A one-time racing car designer is aiming to revolutionise not only the cars we drive, but also the way they're made
Gordon Murray's quest to reinvent carmaking started in a traffic jam.
Murray, the legendary former designer of Formula One racing cars, was driving to work in the London suburbs in 1993 when he hit gridlock. Surrounded by fuel-guzzling sedans, he vowed to someday make small, efficient vehicles that would ease congestion and become stylish objects of desire.
On a misty morning 19 years later, he swings open a metal door in a gymnasium-sized workshop south of London.
"There they are," Murray, 65, says with a fatherly smile.
Murray's cube-shaped city cars, parked in the middle of the floor, look like oversize toys: At 2.4m in length, they are 28cm shorter even than Daimler's tiny Smart microcar. Sporting chiselled side panels that swoosh back from the front wheels like air currents, they exude speed and agility.
The matte-black T.25, with a 51-horsepower, three-cylinder engine, can reach 160 km/h. It travels 100km on just 2.94 litres of fuel, compared with 3.9l/100km for the Smart Pulse coupe in Europe. The cobalt-blue T.27, propelled by a lithium-ion battery and a 25-kilowatt electric motor, can go 160km on about US$1.06 ($1.40) of power.
Murray built these prototypes in an audacious bid to overturn the way cars have been designed, assembled and sold for the past 100 years.
As rising oil prices and tightening carbon emission rules push manufacturers to make smaller cars, they are saddled with what Murray calls an outdated and costly system of turning sheets of steel into vehicles.
Carmakers have long lost money making small vehicles because they have to invest just as much capital in the metalwork for a cheap compact as they do for a luxury sedan, says Eric Noble, president of The Car Lab, an Orange, California-based consulting firm.
"Essentially, we've been making motorcars the same way since the Model T, and that model is breaking down," says Murray, whose swept-back mane of greying hair suggests he has just emerged from a wind tunnel. "I want to bring Formula One technology to the everyday motorist, with all its advantages."
Murray, who shuns computers and draws his designs by hand, makes his cars out of a lightweight composite material similar to carbon fibre used in racing cars.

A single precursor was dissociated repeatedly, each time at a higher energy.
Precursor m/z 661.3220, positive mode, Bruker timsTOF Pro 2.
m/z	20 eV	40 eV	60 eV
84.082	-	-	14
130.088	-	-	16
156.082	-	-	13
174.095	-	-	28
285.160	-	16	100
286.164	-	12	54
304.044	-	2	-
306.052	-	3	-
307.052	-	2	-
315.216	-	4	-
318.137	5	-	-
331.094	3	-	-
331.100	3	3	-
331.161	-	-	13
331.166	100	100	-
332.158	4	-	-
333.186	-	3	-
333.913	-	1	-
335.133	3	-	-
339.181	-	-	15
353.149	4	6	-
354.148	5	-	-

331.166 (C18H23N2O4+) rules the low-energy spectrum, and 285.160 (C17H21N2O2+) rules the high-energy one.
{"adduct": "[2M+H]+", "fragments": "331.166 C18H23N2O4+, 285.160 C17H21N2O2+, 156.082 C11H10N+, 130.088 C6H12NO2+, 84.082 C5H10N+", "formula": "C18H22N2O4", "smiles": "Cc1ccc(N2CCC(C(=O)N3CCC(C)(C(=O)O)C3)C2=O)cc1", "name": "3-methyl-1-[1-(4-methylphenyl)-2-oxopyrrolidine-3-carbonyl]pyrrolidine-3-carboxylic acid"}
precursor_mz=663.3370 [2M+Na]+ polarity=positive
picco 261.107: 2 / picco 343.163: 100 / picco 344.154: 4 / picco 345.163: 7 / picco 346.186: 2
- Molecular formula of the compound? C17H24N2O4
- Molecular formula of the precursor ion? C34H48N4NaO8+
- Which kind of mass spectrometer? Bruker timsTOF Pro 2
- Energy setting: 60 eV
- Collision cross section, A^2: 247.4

That allows him to jettison the robots and machinery that stamp and weld about 300 pieces of metal together in a typical car body. While automakers such as the Ford Motor Company are developing models that use more lightweight materials and less steel, Murray wants manufacturers to make all of their cars with as little metal as possible.
The designer's breakthrough was in finding a way to make a city car in two primary steps instead of the standard five, Noble says. His iStream system forms a chassis out of composite and then installs components and attaches body panels made from recycled plastic bottles.
Three steps - stamping the steel frame, welding the body together and rustproofing - are eliminated. A manufacturer could build an iStream plant to make 100,000 cars annually for 85 per cent less capital than a conventional one, Murray says. Since an iStream factory would be two-thirds smaller, it would consume about 60 per cent less energy.
He says the process has been so simplified that retailers such as Wal-Mart or electronics giants such as Apple could use it to jump into carmaking.
While Murray's vision may sound quixotic, he has proven himself one of the most creative minds in the history of Formula One, the world's premier grand prix circuit.
A cerebral man with a taste for loud floral shirts and early Bob Dylan, Murray introduced composites and other speed-enhancing innovations to racing in the 1970s and 1980s. Hall of Fame drivers Ayrton Senna, Nelson Piquet and Alain Prost won a total of five Formula One championships in his cars.
In the 1990s Murray created the street-legal F1 for McLaren Group, a British Formula One team and supercar manufacturer. The lithe, US$1 million coupe, which hit a top speed of 388 km/h in a 1998 test, has been hailed as the finest high-performance automobile ever made.
"It's a pure, singular vision of what a car should be," says talk show host Jay Leno, who has more than 100 rare vehicles, including an F1.
Murray has worshipped automobiles ever since he tinkered with engine blocks in his garage as a kid growing up in Durban, South Africa. His father, Bill, raced motorcycles and worked as a mechanic in a local Peugeot dealership. Young Gordon built his own racing car from assorted parts when he was just 20 and drove it to victory in several races.
After taking courses in mechanical engineering at Natal Technical College, he decamped for England in 1969 and eventually landed a junior designer's job at Brabham, a British Formula One racing team. With little money, he slept on the floor of a London flat and worked 14-hour days.
In 1972 Brabham owner and future Formula One chieftain Bernie Ecclestone surprised rival racing executives by anointing the hungry 26-year-old his chief designer.
A huge rock-and-roll fan, Murray grew his hair long and wore Sex Pistols T-shirts at the track. He became close friends with George Harrison after meeting the late Beatles guitarist and race fan on a Concorde flight to Brazil in 1976. Years later, Murray inlaid images of Indian elephants in the dashboard of the McLaren F1 he designed for Harrison in a nod to the rock star's spiritual beliefs.
Murray's freewheeling sensibility was apparent in his car designs. In 1979 he was the first engineer to throw out aluminium and construct a chassis entirely of carbon fibre.
And in 1981 he designed a hydro-pneumatic suspension that let his racing car drop to within 1cm of the track at high speed to amplify downforce, which helps tyres grip the road and corner faster. Rival teams protested that the system violated a ban on driver-operated devices to maximise this aerodynamic effect.
Murray countered that physics lowered the car, and Formula One officials agreed. Brabham's Piquet went on to win the World Drivers' Championship that year, a first for a Murray-designed car.
"Rather than obey the rule, Murray got around it," says Nigel Cross, professor emeritus of design studies at The Open University in Milton Keynes, England.